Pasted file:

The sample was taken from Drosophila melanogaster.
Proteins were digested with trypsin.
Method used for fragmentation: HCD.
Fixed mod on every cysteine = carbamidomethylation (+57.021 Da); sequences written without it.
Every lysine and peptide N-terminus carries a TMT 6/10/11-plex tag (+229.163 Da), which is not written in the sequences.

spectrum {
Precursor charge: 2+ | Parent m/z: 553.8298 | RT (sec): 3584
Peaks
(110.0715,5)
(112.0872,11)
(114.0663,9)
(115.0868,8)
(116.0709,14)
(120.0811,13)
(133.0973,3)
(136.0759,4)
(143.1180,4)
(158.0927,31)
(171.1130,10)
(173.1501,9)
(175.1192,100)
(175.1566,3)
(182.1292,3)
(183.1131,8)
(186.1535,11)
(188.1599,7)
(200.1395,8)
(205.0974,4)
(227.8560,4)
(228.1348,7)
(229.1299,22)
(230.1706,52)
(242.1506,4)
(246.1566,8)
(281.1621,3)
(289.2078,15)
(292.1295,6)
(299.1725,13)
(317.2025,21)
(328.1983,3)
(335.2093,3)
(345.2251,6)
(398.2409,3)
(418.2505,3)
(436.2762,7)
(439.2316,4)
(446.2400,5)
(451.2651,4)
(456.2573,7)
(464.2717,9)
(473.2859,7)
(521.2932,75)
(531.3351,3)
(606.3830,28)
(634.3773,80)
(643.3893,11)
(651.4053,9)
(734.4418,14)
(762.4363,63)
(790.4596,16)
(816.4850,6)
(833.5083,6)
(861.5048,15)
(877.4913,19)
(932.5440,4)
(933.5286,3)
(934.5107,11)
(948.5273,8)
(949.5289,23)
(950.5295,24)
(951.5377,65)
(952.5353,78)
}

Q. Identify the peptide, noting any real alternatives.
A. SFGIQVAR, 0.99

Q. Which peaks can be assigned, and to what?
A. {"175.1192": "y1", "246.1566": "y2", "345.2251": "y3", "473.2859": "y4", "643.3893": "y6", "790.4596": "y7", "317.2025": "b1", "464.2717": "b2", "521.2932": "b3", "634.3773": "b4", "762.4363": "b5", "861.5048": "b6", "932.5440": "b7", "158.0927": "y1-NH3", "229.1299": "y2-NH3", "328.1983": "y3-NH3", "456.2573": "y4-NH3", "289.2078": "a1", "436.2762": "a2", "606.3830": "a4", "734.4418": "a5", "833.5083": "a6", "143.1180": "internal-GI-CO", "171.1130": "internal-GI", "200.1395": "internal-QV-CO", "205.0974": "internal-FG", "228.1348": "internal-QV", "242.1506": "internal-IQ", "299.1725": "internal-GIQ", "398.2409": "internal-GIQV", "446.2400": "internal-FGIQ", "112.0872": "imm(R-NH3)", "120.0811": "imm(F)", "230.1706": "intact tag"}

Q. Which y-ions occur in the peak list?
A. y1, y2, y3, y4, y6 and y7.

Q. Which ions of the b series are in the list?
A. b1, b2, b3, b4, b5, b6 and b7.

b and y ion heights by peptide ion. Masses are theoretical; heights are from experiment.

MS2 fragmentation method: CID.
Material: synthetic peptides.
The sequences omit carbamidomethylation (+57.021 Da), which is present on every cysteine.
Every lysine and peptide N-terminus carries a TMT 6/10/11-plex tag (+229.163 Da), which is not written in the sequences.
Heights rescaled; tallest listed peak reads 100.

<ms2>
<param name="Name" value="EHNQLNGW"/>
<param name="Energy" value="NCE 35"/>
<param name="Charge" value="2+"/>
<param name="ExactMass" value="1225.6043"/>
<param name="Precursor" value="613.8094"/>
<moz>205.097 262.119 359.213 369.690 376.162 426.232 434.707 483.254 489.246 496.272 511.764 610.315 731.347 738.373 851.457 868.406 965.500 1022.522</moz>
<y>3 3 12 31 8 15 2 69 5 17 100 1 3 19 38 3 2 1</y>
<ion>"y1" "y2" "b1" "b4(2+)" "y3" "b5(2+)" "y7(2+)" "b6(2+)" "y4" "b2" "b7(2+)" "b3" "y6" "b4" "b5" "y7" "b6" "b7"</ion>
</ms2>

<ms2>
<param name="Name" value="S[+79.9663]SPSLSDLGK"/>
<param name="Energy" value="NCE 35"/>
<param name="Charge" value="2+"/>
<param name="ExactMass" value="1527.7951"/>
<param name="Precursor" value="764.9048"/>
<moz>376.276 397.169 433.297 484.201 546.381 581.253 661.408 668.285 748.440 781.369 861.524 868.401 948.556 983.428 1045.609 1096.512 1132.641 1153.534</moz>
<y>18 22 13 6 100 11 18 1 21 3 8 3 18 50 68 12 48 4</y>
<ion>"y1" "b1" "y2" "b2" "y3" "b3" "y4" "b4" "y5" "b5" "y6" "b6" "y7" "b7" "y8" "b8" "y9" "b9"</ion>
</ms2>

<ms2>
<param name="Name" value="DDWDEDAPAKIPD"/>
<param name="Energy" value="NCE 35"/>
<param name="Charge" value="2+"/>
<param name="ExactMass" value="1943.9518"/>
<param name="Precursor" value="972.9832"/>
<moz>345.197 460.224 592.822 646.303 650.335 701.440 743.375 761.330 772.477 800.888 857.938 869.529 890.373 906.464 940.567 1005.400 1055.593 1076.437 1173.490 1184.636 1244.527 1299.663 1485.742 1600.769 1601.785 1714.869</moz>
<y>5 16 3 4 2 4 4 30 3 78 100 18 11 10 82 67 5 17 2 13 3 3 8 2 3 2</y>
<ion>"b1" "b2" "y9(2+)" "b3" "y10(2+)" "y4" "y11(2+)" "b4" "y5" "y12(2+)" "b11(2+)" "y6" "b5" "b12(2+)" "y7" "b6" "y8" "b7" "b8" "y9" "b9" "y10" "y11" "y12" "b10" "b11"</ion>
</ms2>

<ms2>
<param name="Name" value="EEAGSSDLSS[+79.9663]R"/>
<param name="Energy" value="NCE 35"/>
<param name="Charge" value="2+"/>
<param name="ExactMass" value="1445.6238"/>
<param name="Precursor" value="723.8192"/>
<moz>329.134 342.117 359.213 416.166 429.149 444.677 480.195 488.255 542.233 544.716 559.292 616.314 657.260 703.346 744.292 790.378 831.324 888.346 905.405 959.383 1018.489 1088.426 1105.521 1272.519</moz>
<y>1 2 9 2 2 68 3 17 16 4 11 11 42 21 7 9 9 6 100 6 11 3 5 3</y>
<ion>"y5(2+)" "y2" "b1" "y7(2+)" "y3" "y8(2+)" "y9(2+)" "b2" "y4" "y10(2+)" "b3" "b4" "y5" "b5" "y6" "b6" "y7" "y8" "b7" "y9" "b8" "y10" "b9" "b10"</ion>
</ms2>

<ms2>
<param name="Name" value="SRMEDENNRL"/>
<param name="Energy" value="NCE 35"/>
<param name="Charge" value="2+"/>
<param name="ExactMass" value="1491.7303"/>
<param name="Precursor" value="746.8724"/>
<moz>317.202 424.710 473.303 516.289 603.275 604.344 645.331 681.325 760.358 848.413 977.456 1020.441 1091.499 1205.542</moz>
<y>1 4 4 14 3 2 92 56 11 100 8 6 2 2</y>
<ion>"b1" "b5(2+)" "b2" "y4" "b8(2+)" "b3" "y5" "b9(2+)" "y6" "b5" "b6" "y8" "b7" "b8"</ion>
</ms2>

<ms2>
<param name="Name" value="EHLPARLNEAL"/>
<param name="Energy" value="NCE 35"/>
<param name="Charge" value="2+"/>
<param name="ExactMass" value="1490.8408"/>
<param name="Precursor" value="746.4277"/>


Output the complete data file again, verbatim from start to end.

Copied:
The sample was taken from Drosophila melanogaster.
Proteins were digested with trypsin.
Method used for fragmentation: HCD.
Fixed mod on every cysteine = carbamidomethylation (+57.021 Da); sequences written without it.
Every lysine and peptide N-terminus carries a TMT 6/10/11-plex tag (+229.163 Da), which is not written in the sequences.

spectrum {
Precursor charge: 2+ | Parent m/z: 553.8298 | RT (sec): 3584
Peaks
(110.0715,5)
(112.0872,11)
(114.0663,9)
(115.0868,8)
(116.0709,14)
(120.0811,13)
(133.0973,3)
(136.0759,4)
(143.1180,4)
(158.0927,31)
(171.1130,10)
(173.1501,9)
(175.1192,100)
(175.1566,3)
(182.1292,3)
(183.1131,8)
(186.1535,11)
(188.1599,7)
(200.1395,8)
(205.0974,4)
(227.8560,4)
(228.1348,7)
(229.1299,22)
(230.1706,52)
(242.1506,4)
(246.1566,8)
(281.1621,3)
(289.2078,15)
(292.1295,6)
(299.1725,13)
(317.2025,21)
(328.1983,3)
(335.2093,3)
(345.2251,6)
(398.2409,3)
(418.2505,3)
(436.2762,7)
(439.2316,4)
(446.2400,5)
(451.2651,4)
(456.2573,7)
(464.2717,9)
(473.2859,7)
(521.2932,75)
(531.3351,3)
(606.3830,28)
(634.3773,80)
(643.3893,11)
(651.4053,9)
(734.4418,14)
(762.4363,63)
(790.4596,16)
(816.4850,6)
(833.5083,6)
(861.5048,15)
(877.4913,19)
(932.5440,4)
(933.5286,3)
(934.5107,11)
(948.5273,8)
(949.5289,23)
(950.5295,24)
(951.5377,65)
(952.5353,78)
}

Q. Identify the peptide, noting any real alternatives.
A. SFGIQVAR, 0.99

Q. Which peaks can be assigned, and to what?
A. {"175.1192": "y1", "246.1566": "y2", "345.2251": "y3", "473.2859": "y4", "643.3893": "y6", "790.4596": "y7", "317.2025": "b1", "464.2717": "b2", "521.2932": "b3", "634.3773": "b4", "762.4363": "b5", "861.5048": "b6", "932.5440": "b7", "158.0927": "y1-NH3", "229.1299": "y2-NH3", "328.1983": "y3-NH3", "456.2573": "y4-NH3", "289.2078": "a1", "436.2762": "a2", "606.3830": "a4", "734.4418": "a5", "833.5083": "a6", "143.1180": "internal-GI-CO", "171.1130": "internal-GI", "200.1395": "internal-QV-CO", "205.0974": "internal-FG", "228.1348": "internal-QV", "242.1506": "internal-IQ", "299.1725": "internal-GIQ", "398.2409": "internal-GIQV", "446.2400": "internal-FGIQ", "112.0872": "imm(R-NH3)", "120.0811": "imm(F)", "230.1706": "intact tag"}

Q. Which y-ions occur in the peak list?
A. y1, y2, y3, y4, y6 and y7.

Q. Which ions of the b series are in the list?
A. b1, b2, b3, b4, b5, b6 and b7.

b and y ion heights by peptide ion. Masses are theoretical; heights are from experiment.

MS2 fragmentation method: CID.
Material: synthetic peptides.
The sequences omit carbamidomethylation (+57.021 Da), which is present on every cysteine.
Every lysine and peptide N-terminus carries a TMT 6/10/11-plex tag (+229.163 Da), which is not written in the sequences.
Heights rescaled; tallest listed peak reads 100.

<ms2>
<param name="Name" value="EHNQLNGW"/>
<param name="Energy" value="NCE 35"/>
<param name="Charge" value="2+"/>
<param name="ExactMass" value="1225.6043"/>
<param name="Precursor" value="613.8094"/>
<moz>205.097 262.119 359.213 369.690 376.162 426.232 434.707 483.254 489.246 496.272 511.764 610.315 731.347 738.373 851.457 868.406 965.500 1022.522</moz>
<y>3 3 12 31 8 15 2 69 5 17 100 1 3 19 38 3 2 1</y>
<ion>"y1" "y2" "b1" "b4(2+)" "y3" "b5(2+)" "y7(2+)" "b6(2+)" "y4" "b2" "b7(2+)" "b3" "y6" "b4" "b5" "y7" "b6" "b7"</ion>
</ms2>

<ms2>
<param name="Name" value="S[+79.9663]SPSLSDLGK"/>
<param name="Energy" value="NCE 35"/>
<param name="Charge" value="2+"/>
<param name="ExactMass" value="1527.7951"/>
<param name="Precursor" value="764.9048"/>
<moz>376.276 397.169 433.297 484.201 546.381 581.253 661.408 668.285 748.440 781.369 861.524 868.401 948.556 983.428 1045.609 1096.512 1132.641 1153.534</moz>
<y>18 22 13 6 100 11 18 1 21 3 8 3 18 50 68 12 48 4</y>
<ion>"y1" "b1" "y2" "b2" "y3" "b3" "y4" "b4" "y5" "b5" "y6" "b6" "y7" "b7" "y8" "b8" "y9" "b9"</ion>
</ms2>

<ms2>
<param name="Name" value="DDWDEDAPAKIPD"/>
<param name="Energy" value="NCE 35"/>
<param name="Charge" value="2+"/>
<param name="ExactMass" value="1943.9518"/>
<param name="Precursor" value="972.9832"/>
<moz>345.197 460.224 592.822 646.303 650.335 701.440 743.375 761.330 772.477 800.888 857.938 869.529 890.373 906.464 940.567 1005.400 1055.593 1076.437 1173.490 1184.636 1244.527 1299.663 1485.742 1600.769 1601.785 1714.869</moz>
<y>5 16 3 4 2 4 4 30 3 78 100 18 11 10 82 67 5 17 2 13 3 3 8 2 3 2</y>
<ion>"b1" "b2" "y9(2+)" "b3" "y10(2+)" "y4" "y11(2+)" "b4" "y5" "y12(2+)" "b11(2+)" "y6" "b5" "b12(2+)" "y7" "b6" "y8" "b7" "b8" "y9" "b9" "y10" "y11" "y12" "b10" "b11"</ion>
</ms2>

<ms2>
<param name="Name" value="EEAGSSDLSS[+79.9663]R"/>
<param name="Energy" value="NCE 35"/>
<param name="Charge" value="2+"/>
<param name="ExactMass" value="1445.6238"/>
<param name="Precursor" value="723.8192"/>
<moz>329.134 342.117 359.213 416.166 429.149 444.677 480.195 488.255 542.233 544.716 559.292 616.314 657.260 703.346 744.292 790.378 831.324 888.346 905.405 959.383 1018.489 1088.426 1105.521 1272.519</moz>
<y>1 2 9 2 2 68 3 17 16 4 11 11 42 21 7 9 9 6 100 6 11 3 5 3</y>
<ion>"y5(2+)" "y2" "b1" "y7(2+)" "y3" "y8(2+)" "y9(2+)" "b2" "y4" "y10(2+)" "b3" "b4" "y5" "b5" "y6" "b6" "y7" "y8" "b7" "y9" "b8" "y10" "b9" "b10"</ion>
</ms2>

<ms2>
<param name="Name" value="SRMEDENNRL"/>
<param name="Energy" value="NCE 35"/>
<param name="Charge" value="2+"/>
<param name="ExactMass" value="1491.7303"/>
<param name="Precursor" value="746.8724"/>
<moz>317.202 424.710 473.303 516.289 603.275 604.344 645.331 681.325 760.358 848.413 977.456 1020.441 1091.499 1205.542</moz>
<y>1 4 4 14 3 2 92 56 11 100 8 6 2 2</y>
<ion>"b1" "b5(2+)" "b2" "y4" "b8(2+)" "b3" "y5" "b9(2+)" "y6" "b5" "b6" "y8" "b7" "b8"</ion>
</ms2>

<ms2>
<param name="Name" value="EHLPARLNEAL"/>
<param name="Energy" value="NCE 35"/>
<param name="Charge" value="2+"/>
<param name="ExactMass" value="1490.8408"/>
<param name="Precursor" value="746.4277"/>